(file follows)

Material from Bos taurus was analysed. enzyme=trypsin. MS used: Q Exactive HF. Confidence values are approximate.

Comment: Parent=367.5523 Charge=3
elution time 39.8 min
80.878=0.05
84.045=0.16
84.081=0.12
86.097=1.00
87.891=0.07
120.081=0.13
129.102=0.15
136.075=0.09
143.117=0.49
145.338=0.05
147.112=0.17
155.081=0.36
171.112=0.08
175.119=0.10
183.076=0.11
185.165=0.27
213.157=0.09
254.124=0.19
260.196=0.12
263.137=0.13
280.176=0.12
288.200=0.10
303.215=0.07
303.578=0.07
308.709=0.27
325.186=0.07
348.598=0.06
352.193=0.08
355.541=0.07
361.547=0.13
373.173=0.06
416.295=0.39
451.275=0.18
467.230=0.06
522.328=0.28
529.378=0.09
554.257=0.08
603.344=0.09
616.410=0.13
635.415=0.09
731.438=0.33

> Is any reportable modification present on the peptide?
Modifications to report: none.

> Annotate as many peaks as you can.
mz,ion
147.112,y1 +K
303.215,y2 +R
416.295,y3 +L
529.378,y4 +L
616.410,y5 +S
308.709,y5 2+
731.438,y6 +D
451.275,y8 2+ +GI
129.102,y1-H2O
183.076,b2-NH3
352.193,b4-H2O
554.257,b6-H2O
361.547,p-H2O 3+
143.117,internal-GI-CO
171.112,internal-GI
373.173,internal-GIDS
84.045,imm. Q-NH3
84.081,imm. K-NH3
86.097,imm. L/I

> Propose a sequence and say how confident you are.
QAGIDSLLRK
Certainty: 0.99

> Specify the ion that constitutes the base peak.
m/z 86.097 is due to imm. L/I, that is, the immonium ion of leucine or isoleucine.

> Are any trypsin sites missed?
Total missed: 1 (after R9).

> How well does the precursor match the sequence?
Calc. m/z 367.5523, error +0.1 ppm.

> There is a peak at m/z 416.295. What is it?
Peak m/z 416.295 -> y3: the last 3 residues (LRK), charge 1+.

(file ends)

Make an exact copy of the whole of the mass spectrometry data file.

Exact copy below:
Material from Bos taurus was analysed. enzyme=trypsin. MS used: Q Exactive HF. Confidence values are approximate.

Comment: Parent=367.5523 Charge=3
elution time 39.8 min
80.878=0.05
84.045=0.16
84.081=0.12
86.097=1.00
87.891=0.07
120.081=0.13
129.102=0.15
136.075=0.09
143.117=0.49
145.338=0.05
147.112=0.17
155.081=0.36
171.112=0.08
175.119=0.10
183.076=0.11
185.165=0.27
213.157=0.09
254.124=0.19
260.196=0.12
263.137=0.13
280.176=0.12
288.200=0.10
303.215=0.07
303.578=0.07
308.709=0.27
325.186=0.07
348.598=0.06
352.193=0.08
355.541=0.07
361.547=0.13
373.173=0.06
416.295=0.39
451.275=0.18
467.230=0.06
522.328=0.28
529.378=0.09
554.257=0.08
603.344=0.09
616.410=0.13
635.415=0.09
731.438=0.33

> Is any reportable modification present on the peptide?
Modifications to report: none.

> Annotate as many peaks as you can.
mz,ion
147.112,y1 +K
303.215,y2 +R
416.295,y3 +L
529.378,y4 +L
616.410,y5 +S
308.709,y5 2+
731.438,y6 +D
451.275,y8 2+ +GI
129.102,y1-H2O
183.076,b2-NH3
352.193,b4-H2O
554.257,b6-H2O
361.547,p-H2O 3+
143.117,internal-GI-CO
171.112,internal-GI
373.173,internal-GIDS
84.045,imm. Q-NH3
84.081,imm. K-NH3
86.097,imm. L/I

> Propose a sequence and say how confident you are.
QAGIDSLLRK
Certainty: 0.99

> Specify the ion that constitutes the base peak.
m/z 86.097 is due to imm. L/I, that is, the immonium ion of leucine or isoleucine.

> Are any trypsin sites missed?
Total missed: 1 (after R9).

> How well does the precursor match the sequence?
Calc. m/z 367.5523, error +0.1 ppm.

> There is a peak at m/z 416.295. What is it?
Peak m/z 416.295 -> y3: the last 3 residues (LRK), charge 1+.